Taranis brings together a number of British-developed technologies for the first time in a craft designed to seek out and destroy enemy targets without a human pilot.
An audience of MoD officials, industry specialists and journalists received a short glimpse of the aircraft – developed over three and a half years for a cost of £142.5m – on Monday at BAE Systems’ base in Warton, Lancashire.
The wedge-shaped craft is about the size of a BAE Systems Hawk − around 12m long with a wingspan of 10m. It was developed under a joint contract between BAE Systems, DE and S, GE Aviation, Qinetiq and Rolls Royce.
Referred to as an ’unmanned combat air vehicle’ (UCAV), Taranis has the ability to take off and fly a pre-programmed mission to as far away as another continent, as well as to identify targets and request permission to attack them, all without human intervention.
The MoD was keen to stress that any operational vehicle would not leave human control.
‘It is designed to be, at all times, under the control of a highly trained military operator on the ground and can be operated remotely,’ said Gerald Howarth, minister for international security strategy (ISS).
Asked if UCAVs would ever be allowed to engage enemy targets without human permission, air chief marshal Simon Bryan, commander in chief of the UK’s Air Command, said: ‘This is a very sensitive area that we are paying a lot of attention to.’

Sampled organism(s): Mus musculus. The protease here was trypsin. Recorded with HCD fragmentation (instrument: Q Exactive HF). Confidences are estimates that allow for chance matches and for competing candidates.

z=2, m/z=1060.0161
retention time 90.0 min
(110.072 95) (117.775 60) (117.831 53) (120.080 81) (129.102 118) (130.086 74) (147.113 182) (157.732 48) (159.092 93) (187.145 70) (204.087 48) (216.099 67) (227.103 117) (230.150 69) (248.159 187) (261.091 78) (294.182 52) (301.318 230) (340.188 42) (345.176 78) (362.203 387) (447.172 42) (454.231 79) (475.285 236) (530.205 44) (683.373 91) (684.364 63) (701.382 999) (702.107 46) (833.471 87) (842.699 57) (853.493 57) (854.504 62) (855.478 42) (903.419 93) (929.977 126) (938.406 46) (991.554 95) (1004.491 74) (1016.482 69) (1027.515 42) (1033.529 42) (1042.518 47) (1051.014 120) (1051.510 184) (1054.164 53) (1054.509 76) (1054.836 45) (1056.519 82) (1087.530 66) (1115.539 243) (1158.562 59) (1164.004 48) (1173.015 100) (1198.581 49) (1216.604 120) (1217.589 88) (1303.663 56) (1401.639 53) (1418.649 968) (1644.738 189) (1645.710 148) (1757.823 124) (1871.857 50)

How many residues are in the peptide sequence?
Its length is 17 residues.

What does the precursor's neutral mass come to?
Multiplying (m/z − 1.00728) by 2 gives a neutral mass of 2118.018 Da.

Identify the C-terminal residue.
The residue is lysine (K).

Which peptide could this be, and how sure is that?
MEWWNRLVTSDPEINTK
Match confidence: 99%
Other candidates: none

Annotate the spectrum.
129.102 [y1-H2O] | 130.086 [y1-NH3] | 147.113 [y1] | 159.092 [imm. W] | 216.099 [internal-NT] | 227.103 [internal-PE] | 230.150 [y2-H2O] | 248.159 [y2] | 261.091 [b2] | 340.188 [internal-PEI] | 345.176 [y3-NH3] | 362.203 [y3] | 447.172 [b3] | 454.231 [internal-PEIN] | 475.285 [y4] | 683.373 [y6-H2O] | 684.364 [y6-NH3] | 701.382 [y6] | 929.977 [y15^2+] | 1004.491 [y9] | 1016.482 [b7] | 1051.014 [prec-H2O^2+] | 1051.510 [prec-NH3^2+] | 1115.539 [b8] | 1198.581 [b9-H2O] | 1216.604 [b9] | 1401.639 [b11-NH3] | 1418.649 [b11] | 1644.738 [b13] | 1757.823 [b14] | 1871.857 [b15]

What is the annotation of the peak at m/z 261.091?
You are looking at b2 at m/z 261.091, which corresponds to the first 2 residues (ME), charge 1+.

The first flight test will take place in 2011 and weapons capabilities will be simulated. The MoD will use Taranis as a demonstrator to make decisions about what future UK combat craft would be able to do, but it is likely to be at least 2018 before any vehicle goes into production.
‘I anticipate that whatever goes into service will not look like Taranis but will have the technologies developed for it,’ said Nigel Whitehead, BAE’s managing director for programmes and support.
Taranis’s biggest technical achievement is the combination of a variety of elements within one vehicle, including autonomy systems developed for existing unmanned craft such as BAE’s Mantis, said Whitehead.
‘A number of the individual technologies involved have been looked at in the past, but bringing them all together was a considerable challenge.’
Other specific technological issues that the Taranis designers faced included positioning the craft’s power source within the middle of the body to help make it invisible to enemy sensors across the electromagnetic spectrum.
‘The configuration of the unusual aerodynamics was also a considerable challenge,’ said Whitehead. ‘The craft is finless, so we had to find a way to create directional stability.’
One of the aims of Taranis was to use only British technology and skills, and the result is a craft that the team claims is unique outside of the US.
‘Based on the information I have, we have capabilities that our European counterparts are envious of, particularly in autonomy,’ said Whitehead.
Howarth admitted that the MoD was in discussion with French officials to see if working on bilateral programme would be practical.
The £142.5m of funds used to develop Taranis will take the project to the end of the first flight phase, after which the MoD will have to make a decision about future requirements before further work can continue.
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